For those without IELTS, please see our English Language Requirements page for a full list of qualifications we will accept as alternatives.
What will I be able to do with my qualification?
Graduates of the MSc in Wild Animal Biology have gone on to pursue successful careers in wildlife management (with government agencies in both developing and developed countries), wildlife rehabilitation, wildlife-related research (at universities and zoological collections) and zoo management.
Some Wild Animal Biology MSc graduates continue to study towards a PhD with either the ZSL or RVC, or with other leading scientific research institutes.
For example, Eloise Stephenson, 2014 MSc Wild Animal Biology graduate, is currently employed as a Research Technician for the Commonwealth Scientific and Industrial Research Organisation (CSIRO), Australia's national science agency. See her full testimonial below:
Graham Duggan, another one of our graduates from 2014, is now working as a researcher for a 5-part natural history documentary series about Canadian wildlife. You can read about his experience below:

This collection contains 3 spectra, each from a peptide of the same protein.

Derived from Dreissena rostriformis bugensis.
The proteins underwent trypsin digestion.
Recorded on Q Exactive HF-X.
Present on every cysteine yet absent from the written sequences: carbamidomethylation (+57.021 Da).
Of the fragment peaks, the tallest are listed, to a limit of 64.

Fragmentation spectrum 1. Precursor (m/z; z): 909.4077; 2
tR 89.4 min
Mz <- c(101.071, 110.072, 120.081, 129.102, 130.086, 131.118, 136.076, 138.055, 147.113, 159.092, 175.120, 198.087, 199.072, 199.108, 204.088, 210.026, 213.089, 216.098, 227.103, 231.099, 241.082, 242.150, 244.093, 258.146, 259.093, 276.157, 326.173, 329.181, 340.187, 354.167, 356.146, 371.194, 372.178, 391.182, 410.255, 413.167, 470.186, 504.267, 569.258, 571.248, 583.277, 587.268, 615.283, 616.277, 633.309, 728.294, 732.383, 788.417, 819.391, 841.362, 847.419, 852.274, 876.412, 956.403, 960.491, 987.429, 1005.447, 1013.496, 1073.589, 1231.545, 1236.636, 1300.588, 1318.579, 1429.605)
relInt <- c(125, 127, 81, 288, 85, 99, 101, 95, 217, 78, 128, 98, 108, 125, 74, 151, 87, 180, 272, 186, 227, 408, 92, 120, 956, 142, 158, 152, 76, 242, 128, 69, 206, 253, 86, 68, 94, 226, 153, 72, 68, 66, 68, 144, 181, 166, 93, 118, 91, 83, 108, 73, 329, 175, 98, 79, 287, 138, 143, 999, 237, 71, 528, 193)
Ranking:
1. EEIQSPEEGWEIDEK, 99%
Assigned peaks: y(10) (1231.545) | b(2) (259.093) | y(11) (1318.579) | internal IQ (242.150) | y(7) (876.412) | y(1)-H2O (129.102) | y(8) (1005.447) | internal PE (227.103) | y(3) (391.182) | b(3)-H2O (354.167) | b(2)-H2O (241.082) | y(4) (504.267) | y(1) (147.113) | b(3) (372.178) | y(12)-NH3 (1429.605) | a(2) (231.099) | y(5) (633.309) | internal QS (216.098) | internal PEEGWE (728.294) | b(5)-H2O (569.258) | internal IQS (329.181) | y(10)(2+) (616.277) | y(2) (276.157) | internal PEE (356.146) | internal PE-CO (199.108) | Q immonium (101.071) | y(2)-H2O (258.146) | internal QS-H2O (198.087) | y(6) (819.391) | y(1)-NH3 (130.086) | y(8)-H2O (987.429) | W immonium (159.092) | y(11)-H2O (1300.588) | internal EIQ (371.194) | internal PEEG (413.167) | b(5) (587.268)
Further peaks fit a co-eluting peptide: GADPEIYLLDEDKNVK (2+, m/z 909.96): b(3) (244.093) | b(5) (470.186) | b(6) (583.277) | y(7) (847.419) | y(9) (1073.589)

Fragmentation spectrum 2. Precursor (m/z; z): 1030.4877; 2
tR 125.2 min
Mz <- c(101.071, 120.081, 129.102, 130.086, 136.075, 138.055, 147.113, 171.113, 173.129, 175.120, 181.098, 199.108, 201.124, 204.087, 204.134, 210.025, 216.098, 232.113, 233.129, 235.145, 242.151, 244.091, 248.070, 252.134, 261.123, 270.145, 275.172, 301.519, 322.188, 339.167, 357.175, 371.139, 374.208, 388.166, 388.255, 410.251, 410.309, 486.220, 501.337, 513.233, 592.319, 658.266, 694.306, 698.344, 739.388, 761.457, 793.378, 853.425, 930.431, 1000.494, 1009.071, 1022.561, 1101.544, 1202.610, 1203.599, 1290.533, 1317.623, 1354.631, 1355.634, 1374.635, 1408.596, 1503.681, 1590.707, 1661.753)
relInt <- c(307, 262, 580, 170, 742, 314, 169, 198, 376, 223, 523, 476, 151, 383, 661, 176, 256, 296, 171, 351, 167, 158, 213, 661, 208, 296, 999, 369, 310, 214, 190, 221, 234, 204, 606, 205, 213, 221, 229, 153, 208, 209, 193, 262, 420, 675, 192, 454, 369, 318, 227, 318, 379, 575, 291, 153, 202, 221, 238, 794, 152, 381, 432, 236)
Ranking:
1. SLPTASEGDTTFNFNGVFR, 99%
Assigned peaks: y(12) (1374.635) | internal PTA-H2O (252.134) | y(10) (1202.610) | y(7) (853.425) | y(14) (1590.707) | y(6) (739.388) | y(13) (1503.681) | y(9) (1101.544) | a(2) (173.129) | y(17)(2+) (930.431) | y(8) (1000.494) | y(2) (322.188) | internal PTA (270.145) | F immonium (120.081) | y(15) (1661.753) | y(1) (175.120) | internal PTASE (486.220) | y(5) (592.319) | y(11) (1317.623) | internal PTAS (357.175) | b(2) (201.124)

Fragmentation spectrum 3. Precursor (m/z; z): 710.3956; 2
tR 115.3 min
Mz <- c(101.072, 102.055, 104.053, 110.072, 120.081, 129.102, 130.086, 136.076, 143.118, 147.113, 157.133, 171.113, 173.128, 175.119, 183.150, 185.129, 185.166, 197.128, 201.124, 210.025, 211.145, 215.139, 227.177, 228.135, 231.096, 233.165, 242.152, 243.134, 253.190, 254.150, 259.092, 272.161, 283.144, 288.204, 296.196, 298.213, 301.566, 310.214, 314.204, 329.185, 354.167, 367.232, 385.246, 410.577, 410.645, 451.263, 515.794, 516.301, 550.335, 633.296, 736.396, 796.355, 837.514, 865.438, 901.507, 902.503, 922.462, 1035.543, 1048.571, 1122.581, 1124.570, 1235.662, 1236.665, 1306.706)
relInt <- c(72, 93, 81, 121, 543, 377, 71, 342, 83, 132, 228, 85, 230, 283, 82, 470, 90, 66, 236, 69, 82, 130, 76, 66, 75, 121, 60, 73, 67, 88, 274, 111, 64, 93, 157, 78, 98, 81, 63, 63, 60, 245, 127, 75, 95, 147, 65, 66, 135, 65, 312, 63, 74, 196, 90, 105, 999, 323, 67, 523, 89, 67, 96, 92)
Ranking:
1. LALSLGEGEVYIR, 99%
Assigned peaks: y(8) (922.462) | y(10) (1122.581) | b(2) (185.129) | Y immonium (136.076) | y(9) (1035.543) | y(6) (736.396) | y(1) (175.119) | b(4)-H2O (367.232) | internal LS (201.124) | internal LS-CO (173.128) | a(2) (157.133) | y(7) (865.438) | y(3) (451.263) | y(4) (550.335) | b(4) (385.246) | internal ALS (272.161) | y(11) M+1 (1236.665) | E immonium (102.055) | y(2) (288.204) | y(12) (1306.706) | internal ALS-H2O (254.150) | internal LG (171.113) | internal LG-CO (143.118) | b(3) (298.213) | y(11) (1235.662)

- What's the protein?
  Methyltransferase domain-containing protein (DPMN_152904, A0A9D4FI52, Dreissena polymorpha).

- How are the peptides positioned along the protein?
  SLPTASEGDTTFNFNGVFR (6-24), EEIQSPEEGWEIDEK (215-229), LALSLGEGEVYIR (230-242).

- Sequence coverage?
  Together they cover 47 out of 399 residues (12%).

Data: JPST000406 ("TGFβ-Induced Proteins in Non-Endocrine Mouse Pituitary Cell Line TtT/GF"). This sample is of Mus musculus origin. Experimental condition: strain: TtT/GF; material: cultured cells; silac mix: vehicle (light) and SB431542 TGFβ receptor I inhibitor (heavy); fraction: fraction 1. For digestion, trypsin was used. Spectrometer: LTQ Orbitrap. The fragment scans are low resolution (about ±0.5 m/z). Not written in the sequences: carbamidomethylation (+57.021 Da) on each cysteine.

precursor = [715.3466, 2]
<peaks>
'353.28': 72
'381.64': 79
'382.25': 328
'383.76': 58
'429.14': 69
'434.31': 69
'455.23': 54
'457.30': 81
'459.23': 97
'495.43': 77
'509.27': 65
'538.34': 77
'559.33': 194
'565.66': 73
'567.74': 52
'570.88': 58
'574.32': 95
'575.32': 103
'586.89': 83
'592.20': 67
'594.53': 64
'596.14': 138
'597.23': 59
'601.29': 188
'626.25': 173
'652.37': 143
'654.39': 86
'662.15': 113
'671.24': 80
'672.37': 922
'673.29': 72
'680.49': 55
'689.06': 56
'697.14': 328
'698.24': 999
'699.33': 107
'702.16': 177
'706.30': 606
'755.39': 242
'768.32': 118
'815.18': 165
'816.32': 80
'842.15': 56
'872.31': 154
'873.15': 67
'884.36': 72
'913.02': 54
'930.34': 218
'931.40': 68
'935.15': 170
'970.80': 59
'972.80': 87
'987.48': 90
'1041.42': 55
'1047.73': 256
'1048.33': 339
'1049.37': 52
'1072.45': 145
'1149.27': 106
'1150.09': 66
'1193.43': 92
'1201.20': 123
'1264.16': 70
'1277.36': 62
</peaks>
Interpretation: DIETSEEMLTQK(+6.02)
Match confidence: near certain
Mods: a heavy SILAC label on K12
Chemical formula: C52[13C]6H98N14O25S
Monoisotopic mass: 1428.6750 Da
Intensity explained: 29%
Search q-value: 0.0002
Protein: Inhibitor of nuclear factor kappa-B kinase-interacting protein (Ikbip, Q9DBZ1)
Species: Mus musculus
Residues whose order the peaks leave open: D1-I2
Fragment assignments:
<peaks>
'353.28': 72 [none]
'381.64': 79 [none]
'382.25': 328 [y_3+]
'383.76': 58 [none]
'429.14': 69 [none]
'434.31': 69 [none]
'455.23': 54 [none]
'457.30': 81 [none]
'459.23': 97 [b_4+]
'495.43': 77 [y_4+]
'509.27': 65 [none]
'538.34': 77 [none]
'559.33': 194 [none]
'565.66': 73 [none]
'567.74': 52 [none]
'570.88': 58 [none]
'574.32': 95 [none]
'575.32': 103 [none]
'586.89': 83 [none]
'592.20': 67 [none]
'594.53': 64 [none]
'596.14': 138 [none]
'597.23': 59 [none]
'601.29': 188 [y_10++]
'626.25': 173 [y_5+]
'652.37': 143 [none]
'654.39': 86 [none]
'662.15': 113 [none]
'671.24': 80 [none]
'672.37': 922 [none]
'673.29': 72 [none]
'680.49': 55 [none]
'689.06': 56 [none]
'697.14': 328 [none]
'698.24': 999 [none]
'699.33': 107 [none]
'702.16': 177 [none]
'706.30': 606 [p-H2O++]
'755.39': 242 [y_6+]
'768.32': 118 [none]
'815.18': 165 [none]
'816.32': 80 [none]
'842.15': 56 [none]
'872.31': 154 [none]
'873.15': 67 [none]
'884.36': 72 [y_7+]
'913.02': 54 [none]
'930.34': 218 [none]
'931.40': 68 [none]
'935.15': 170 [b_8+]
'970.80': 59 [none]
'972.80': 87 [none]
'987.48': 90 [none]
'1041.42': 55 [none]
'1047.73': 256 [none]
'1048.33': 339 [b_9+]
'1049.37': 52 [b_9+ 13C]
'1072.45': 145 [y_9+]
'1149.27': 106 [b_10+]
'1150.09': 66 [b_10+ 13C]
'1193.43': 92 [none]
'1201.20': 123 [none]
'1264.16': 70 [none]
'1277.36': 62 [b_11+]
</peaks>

See the ZSL website for detailed career profiles of some other recent graduates.
Key academic staff
Stuart Patterson (RVC)
RVC-based course director for this MSc course.
Mike Waters (RVC)
Mike Waters is a lecturer in Exotic, Zoo and Wildlife Pathology and is the RVC-based course director for this MSc course. He graduated from Sydney University and holds an MSc in Wild Animal Health from the Royal Veterinary College.
Dr Tony Sainsbury (IoZ)
Tony Sainsbury is the course director based at the Institute of Zoology. He is a Senior Lecturer in Wild Animal Health. Tony’s interests lie in the epidemiology of infectious diseases and the surveillance of diseases in wild animal populations. He is a European Recognised Specialist in Zoological Medicine (Wildlife Population Health).
Professor Mark Fox (RVC)
Mark Fox qualified as a vet at the Royal Veterinary College in 1977 and, after a period in small animal practice, returned to study for a PhD in veterinary parasitology. He then went on to set up the MSc courses in Wild Animal Health (1994) and Wild Animal Biology (2003) with the Institute of Zoology (ZSL).